IPT Book Reviews

Title: Handbook of Child Psychiatric Diagnosis   Positive Review Positive Review
Editors: Cynthia G. Last and Michel Hersen
Publisher: John Wiley and Sons 1989

John Wiley and Sons
1 Wiley Dr.
Somerset, NJ 08875-1272
$65.00
  

Description:

The goal of the editors is to bring together the large volume of research on classification of childhood psychiatric disorders generated by the development of DSM-III (Diagnostic and Statistical Manual of Mental Disorders, Third Edition) and DSM-III-R (Out of Print)(Out of Print).  To accomplish this the editors have organized the book into four parts.  First, they cover general issues and the history of diagnosis of childhood maladaptive behavior.  In the second part there are 18 chapters on the DSM diagnostic categories for children.  Each of these chapters follows the same format as DSM-III and adds the recent research data for each classification.  A final section of each chapter presents in detail any modification found in DSM-III-R.  The third part of the book has four chapters on significant issues in the field of diagnosis of childhood disorders. The last section is a chapter suggesting the needs and directions of future research on the classification of children's aberrant behaviors.
  

Discussion:

The meat of this book is the second part with the detailed treatment of the diagnostic categories of childhood disorders.  The editors have done a good job of marshaling well written chapters by authors who obviously are well acquainted with the specific diagnosis they are describing.  The book is better balanced and more even in quality than most edited books.  Following the format of DSM-III undoubtedly contributes to this greater uniformity of quality.  The two most valuable features are the discussion of the research and the careful and explicit attention to the differences between DSM-III and DSM-III-R.  Any clinician who either makes diagnostic judgments for children or must understand them will benefit from this material.  Mastering the approach to diagnosis suggested here would go a long way toward increasing the reliability and validity of psychiatric diagnosis.

Prior to the choice to move psychiatric diagnosis into a more behavioral and atheoretical approach, there was little research evidence available.  Now there is a lot of work being done.  There are problems to be sure, but the direction seems to be improvement in specificity and accuracy of the classification decisions.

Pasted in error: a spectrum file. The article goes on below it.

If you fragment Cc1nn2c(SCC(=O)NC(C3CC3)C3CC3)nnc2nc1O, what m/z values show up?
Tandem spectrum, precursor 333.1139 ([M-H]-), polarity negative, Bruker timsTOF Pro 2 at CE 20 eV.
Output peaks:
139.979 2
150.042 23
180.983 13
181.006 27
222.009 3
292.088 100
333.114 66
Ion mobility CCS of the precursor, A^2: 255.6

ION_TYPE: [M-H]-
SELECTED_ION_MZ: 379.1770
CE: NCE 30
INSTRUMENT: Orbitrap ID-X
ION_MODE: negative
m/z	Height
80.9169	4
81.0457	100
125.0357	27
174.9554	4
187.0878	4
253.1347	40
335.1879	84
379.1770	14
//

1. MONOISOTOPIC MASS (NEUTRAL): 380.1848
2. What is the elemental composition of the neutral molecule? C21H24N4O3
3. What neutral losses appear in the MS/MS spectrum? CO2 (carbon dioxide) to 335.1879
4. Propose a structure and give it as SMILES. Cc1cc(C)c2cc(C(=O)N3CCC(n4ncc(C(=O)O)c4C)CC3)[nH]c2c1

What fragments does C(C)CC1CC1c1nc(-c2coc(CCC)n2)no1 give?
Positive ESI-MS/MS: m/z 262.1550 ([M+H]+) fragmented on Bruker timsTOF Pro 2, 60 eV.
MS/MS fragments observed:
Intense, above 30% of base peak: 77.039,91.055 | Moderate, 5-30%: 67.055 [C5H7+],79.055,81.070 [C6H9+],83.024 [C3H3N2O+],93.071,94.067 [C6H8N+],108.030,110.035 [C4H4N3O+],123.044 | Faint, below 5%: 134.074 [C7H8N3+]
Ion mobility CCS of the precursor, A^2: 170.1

The treatment of reliability and validity is sound and thoughtful.  While the research evidence suggests reliability may be gradually improving, the book clearly shows the long way yet to go and the pressing need for continuing the effort embodied in DSM-III and DSM-III-R.  The final chapter on future directions for research is stimulating and provocative.  The program outlined, of course, is idealistic but it would surely advance the knowledge base and greatly improve the efficacy and utility of diagnosis for childhood disorders.

The goal of the editors to provide information about the research evidence now available has been met.  The research is carefully analyzed and the meaning and impact of the evidence is well described.  Having the mass of research data assembled into a manageable and rather neat package is much more effective than trying to find, read, and summarize the articles.  This strength of the volume alone is worth the price.

The book can also be read with benefit by non-mental health professionals who must relate in one way or another to the classification of childhood disorders.  An attorney who needed to know what a specific diagnosis meant, for example, could find everything necessary to deal responsibly and effectively with a diagnosis of a child.  Unfortunately, there are also many mental health professionals who are sloppy and imprecise in their diagnostic judgments.  In some instances it may well be the case that a given diagnosis is made for considerations other than the actual behavior of the child.  Insurance and third party payments may have an impact on a given diagnosis as may other circumstantial considerations.  This book would assist in both perceiving and responding to a diagnostic assignment that may be based on considerations other than the actual behavior of the child.

In handling allegations of child abuse, diagnosis by a mental health professional is often a major factor in determining the response of the system to a child and the disposition made.  Diagnosis is frequently determinative for such decisions by the judicial and child welfare system.  Even a cursory scanning of this book could benefit those professionals who are involved in using diagnostic classifications to meet their responsibilities.  Having it available as a resource and reference volume could be beneficial to all parties concerned.  The issues of reliability and validity for diagnosis of childhood disorders should be understood by other professionals.  This volume can materially assist in a careful assessment and understanding of diagnostic judgments.

Reviewed by Ralph Underwager, Institute for Psychological Therapies, Northfield, Minnesota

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